All Eyes on Mayawati After CWC Declares Rahul Gandhi as PM face

The BSP which is expected to be a part of an alliance with the Samajwadi Party and Rashtriya Lok Dal for the 2019 Lok Sabha elections has not yet officially reacted to Rahul being projected as a PM candidate.

All Eyes on Mayawati After CWC Declares Rahul Gandhi as PM face
File photo of BSP chief Mayawati. (PTI)
Lucknow: After the Congress Working Committee decided to project Rahul Gandhi as the party’s PM candidate for 2019, the ball is in BSP chief Mayawati’s court now. At a recent meet in Lucknow, the BSP had decided to project Mayawati as its prime ministerial candidate.

The BSP which is expected to be a part of an alliance with the Samajwadi Party and Rashtriya Lok Dal for the 2019 Lok Sabha elections has not yet officially reacted to Rahul being projected as a PM candidate. Speaking to News18, BSP spokesperson Sudhindra Bhadhauria said, “The matter has come to our knowledge and final decision will be taken by BSP chief Mayawati.”

This might also change equations in the alliance talks between the Congress and the BSP for the upcoming state elections in Madhya Pradesh. The CWC’s resolution on Rahul Gandhi has certainly confused both the BSP and the SP.

SP spokesperson Sunil Singh Sajan said the decision to project Rahul as PM candidate is by the CWC and not the grand alliance. “The SP hasn’t yet decided if it will tie-up with the Congress. That decision will be taken by party president Akhilesh Yadav soon. The decision to name Rahul Gandhi as PM candidate is taken by CWC. How can they decide who will be the PM face of the grand alliance?”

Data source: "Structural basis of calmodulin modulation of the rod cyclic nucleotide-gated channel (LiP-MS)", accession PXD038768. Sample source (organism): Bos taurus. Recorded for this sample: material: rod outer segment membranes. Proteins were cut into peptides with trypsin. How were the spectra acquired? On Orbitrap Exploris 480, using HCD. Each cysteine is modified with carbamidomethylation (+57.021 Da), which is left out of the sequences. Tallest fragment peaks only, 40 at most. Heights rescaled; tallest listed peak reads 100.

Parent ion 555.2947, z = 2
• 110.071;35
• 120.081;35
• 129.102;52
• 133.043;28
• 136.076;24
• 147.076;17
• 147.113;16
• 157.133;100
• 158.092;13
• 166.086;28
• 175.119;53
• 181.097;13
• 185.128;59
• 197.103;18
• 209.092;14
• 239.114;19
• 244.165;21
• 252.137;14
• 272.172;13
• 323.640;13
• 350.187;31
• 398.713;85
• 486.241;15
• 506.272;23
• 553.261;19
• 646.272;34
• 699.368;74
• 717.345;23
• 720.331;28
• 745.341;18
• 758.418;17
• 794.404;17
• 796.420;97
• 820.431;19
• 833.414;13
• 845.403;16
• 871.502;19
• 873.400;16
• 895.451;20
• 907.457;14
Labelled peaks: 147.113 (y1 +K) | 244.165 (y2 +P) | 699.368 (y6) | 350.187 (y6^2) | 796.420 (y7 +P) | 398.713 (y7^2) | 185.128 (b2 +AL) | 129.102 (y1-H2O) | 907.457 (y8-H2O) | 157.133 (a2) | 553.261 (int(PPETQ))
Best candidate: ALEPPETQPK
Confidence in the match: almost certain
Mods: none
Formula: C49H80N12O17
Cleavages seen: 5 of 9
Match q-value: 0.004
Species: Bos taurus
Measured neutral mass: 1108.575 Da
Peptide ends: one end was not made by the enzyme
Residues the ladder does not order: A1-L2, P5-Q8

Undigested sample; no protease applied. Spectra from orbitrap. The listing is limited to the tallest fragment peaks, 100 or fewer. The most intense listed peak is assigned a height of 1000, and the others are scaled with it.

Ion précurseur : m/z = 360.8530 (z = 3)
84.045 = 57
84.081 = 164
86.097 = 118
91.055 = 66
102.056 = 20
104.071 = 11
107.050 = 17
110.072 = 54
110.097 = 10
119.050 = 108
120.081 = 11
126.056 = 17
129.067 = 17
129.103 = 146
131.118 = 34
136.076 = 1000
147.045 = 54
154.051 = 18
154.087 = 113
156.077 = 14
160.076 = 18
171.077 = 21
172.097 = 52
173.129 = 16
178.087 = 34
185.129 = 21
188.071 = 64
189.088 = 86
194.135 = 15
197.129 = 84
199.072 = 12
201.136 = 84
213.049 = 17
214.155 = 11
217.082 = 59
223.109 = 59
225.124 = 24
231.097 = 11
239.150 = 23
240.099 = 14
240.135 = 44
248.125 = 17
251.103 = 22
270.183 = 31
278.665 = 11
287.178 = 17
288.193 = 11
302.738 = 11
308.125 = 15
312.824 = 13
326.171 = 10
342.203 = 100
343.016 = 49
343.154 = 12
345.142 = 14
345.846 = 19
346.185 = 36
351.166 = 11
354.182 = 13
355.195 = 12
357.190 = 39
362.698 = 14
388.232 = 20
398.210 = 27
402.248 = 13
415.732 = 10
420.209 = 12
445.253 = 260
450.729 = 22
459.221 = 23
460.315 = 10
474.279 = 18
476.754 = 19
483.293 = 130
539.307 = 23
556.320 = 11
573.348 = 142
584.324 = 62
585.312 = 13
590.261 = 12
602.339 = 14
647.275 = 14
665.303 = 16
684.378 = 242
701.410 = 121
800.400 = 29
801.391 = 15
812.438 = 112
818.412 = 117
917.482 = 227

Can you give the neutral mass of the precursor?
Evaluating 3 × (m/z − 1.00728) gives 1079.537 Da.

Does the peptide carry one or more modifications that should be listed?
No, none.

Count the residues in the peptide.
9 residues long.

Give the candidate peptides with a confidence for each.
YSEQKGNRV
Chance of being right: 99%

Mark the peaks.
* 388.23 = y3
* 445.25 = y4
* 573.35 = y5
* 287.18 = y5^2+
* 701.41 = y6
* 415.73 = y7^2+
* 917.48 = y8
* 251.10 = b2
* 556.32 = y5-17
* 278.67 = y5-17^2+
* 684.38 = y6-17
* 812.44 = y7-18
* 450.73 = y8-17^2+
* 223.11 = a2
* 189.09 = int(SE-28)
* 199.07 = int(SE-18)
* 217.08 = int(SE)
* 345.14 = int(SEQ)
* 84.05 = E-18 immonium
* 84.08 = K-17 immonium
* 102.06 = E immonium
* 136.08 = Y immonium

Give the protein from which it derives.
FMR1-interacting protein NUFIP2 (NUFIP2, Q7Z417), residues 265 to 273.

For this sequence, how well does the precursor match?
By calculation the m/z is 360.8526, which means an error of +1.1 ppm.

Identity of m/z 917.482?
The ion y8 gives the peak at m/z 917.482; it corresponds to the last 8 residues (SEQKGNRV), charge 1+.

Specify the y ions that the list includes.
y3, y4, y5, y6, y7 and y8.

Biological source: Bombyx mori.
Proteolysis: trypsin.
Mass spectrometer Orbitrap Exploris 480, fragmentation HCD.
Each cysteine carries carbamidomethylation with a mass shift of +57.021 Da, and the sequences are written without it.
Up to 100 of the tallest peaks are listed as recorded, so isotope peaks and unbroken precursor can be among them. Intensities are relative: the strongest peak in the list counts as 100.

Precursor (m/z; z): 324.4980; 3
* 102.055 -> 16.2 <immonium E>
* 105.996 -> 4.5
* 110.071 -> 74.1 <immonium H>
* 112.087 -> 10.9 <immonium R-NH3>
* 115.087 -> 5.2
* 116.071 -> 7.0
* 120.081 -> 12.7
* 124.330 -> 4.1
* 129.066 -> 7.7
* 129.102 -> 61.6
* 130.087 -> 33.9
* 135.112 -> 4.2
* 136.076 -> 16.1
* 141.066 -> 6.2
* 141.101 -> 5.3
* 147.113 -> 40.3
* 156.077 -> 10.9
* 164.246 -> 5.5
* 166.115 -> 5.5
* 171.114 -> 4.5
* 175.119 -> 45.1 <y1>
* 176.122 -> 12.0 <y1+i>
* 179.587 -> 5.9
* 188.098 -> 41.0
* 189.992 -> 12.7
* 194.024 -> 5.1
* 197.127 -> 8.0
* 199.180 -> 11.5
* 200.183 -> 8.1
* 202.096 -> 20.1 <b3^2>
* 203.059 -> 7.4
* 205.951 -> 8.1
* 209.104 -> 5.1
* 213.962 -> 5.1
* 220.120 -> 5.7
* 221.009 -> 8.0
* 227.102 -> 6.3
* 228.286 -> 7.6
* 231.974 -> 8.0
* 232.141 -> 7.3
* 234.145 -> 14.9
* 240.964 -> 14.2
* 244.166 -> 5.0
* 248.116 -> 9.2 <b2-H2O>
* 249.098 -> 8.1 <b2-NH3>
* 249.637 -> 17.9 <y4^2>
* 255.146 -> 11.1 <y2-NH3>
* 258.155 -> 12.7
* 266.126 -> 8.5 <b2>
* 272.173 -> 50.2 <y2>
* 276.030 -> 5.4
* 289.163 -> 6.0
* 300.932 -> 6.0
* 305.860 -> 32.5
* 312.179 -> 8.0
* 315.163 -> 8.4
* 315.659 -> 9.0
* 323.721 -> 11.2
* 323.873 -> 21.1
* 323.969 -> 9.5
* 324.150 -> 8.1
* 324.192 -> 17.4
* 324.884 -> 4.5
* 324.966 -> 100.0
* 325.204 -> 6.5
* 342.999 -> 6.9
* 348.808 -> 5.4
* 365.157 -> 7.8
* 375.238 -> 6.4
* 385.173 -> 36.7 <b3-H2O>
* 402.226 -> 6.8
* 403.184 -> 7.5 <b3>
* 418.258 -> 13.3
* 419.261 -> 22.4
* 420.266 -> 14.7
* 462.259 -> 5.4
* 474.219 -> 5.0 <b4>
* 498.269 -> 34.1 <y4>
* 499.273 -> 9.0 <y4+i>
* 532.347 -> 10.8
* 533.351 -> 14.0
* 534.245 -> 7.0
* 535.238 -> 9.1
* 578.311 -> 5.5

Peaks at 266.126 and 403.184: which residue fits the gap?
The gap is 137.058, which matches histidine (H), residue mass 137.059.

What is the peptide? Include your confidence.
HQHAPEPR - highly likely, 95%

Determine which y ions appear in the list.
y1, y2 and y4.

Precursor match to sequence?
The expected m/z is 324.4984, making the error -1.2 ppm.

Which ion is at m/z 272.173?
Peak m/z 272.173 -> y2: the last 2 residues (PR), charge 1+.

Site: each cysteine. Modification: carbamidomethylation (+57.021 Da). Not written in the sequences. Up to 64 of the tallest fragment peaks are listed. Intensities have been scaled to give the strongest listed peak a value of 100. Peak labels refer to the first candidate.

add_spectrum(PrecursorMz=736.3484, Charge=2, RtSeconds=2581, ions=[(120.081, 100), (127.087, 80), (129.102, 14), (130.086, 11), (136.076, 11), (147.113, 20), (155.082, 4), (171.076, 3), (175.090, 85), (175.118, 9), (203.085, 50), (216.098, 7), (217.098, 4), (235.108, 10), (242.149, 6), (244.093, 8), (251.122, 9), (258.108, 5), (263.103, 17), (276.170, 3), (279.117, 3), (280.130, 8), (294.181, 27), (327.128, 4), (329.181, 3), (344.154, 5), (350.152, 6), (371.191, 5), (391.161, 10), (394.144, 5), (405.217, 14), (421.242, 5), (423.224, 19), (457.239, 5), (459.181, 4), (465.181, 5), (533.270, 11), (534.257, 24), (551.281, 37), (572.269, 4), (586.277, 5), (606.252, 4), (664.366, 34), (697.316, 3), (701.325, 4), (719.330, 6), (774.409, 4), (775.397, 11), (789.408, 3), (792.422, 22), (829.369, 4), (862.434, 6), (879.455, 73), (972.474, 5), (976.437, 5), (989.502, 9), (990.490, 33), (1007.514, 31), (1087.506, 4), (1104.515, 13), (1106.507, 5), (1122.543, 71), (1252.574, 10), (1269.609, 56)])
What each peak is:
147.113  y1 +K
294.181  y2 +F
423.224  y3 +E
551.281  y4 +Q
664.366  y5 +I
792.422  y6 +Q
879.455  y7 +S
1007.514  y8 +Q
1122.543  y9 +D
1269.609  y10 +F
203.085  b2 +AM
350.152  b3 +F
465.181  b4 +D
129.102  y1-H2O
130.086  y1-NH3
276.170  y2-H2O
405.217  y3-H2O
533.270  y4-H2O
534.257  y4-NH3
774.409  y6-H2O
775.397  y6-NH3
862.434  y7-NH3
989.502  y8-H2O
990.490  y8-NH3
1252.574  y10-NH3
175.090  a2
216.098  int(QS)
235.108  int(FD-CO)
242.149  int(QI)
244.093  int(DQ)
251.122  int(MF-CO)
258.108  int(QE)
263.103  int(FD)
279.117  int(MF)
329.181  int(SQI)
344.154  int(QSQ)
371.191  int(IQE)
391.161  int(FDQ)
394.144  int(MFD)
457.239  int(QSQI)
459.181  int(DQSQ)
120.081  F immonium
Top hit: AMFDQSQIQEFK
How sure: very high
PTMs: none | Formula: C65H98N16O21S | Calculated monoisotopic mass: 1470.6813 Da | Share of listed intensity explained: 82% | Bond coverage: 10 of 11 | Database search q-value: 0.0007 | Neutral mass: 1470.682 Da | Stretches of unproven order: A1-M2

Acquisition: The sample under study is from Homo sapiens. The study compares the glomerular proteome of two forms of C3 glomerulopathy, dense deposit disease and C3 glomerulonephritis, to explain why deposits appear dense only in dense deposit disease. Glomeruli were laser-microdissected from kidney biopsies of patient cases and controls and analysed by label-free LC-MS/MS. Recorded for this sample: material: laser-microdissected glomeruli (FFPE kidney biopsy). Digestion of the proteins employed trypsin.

Sources say the reason the SP is not too keen on an alliance with the Congress because of its experience of the tie-up during the 2017 Assembly polls in UP and its projections for 2019.

The sources said many senior SP leaders feel that an alliance with the Congress will not go with the ‘political narrative’ that the SP-BSP combine want to make against the BJP. They are planning a strategy of uniting Dalits, backwards and Muslims against the upper castes, which have traditionally been seen to be with the BJP.

Also Watch

‘;
$(‘#first-watch-box’).html(response+titleHeading);
}
},
error: function(xhr, ajaxOptions, thrownError) {
console.log(‘Something went wrong..’);
}
});
}




var playWatchVideos = false;
$(window).scroll(function() {
var ividFirstScroll = $(‘.alsowatch’).offset().top – 100;
var tagsScroll = $(‘.tag’).offset().top;
var topOffsetIvid = $(window).scrollTop();
var topIviddistance = topOffsetIvid – ividFirstScroll;
var finalScrollEnd = ividFirstScroll + 650;
var holaPlayDivId = $(‘div.video-js’).attr(‘id’);
var holaPlayerObj = videojs(holaPlayDivId);
if(topOffsetIvid>ividFirstScroll && topOffsetIvidfinalScrollEnd && playWatchVideos==true) {
holaPlayerObj.pause();
playWatchVideos=false;
}

});

| Edited by: Padmaja Venkataraman

Source link

The New Yorker’s Women Cartoonists, Then and Now

From The New Yorker’s beginnings, cartoons have been an integral part of the